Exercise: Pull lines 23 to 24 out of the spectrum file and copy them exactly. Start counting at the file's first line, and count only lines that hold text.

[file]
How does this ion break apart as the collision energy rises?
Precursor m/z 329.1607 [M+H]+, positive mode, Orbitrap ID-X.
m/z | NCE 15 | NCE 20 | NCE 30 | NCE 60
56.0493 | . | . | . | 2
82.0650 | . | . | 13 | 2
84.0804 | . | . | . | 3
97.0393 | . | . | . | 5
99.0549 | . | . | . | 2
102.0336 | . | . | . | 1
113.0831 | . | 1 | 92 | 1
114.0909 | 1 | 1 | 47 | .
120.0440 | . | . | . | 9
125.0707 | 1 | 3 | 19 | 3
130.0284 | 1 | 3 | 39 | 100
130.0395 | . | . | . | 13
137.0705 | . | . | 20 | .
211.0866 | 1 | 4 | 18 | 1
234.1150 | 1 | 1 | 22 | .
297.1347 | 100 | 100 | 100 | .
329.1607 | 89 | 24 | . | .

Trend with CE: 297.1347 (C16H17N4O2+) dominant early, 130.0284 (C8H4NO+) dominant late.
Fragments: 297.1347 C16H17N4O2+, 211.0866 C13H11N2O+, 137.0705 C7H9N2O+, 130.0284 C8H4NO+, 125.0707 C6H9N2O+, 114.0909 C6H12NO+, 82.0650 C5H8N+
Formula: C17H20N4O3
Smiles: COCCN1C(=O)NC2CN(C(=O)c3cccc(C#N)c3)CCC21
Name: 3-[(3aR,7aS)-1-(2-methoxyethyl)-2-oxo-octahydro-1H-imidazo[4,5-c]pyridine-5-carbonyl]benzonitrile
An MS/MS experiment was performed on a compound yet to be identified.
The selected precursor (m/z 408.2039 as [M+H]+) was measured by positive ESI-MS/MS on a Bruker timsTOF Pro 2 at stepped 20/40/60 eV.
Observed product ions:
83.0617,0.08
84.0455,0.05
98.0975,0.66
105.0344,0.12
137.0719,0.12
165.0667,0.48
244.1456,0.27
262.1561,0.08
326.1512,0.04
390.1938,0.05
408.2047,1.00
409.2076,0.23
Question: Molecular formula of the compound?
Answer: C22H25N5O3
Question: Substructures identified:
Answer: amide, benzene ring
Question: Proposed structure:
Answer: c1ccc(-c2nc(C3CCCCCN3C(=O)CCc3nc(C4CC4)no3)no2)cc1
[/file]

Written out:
Formula: C17H20N4O3
Smiles: COCCN1C(=O)NC2CN(C(=O)c3cccc(C#N)c3)CCC21